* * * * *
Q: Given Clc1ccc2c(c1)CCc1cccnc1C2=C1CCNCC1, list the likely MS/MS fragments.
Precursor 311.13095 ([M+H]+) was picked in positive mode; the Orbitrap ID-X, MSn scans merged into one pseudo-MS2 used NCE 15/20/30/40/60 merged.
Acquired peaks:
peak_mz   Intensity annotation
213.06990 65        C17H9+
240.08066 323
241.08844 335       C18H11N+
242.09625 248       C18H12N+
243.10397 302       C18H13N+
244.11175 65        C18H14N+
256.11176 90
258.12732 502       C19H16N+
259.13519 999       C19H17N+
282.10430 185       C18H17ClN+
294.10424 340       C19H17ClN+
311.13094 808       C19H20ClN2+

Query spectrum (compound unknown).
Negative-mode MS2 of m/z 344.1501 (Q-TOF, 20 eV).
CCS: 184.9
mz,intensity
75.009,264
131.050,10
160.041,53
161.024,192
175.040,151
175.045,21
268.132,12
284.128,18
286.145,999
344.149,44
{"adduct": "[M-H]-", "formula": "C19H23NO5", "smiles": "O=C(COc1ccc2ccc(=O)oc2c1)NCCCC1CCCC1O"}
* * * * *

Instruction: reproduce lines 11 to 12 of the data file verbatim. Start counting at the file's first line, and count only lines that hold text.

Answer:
256.11176 90
258.12732 502       C19H16N+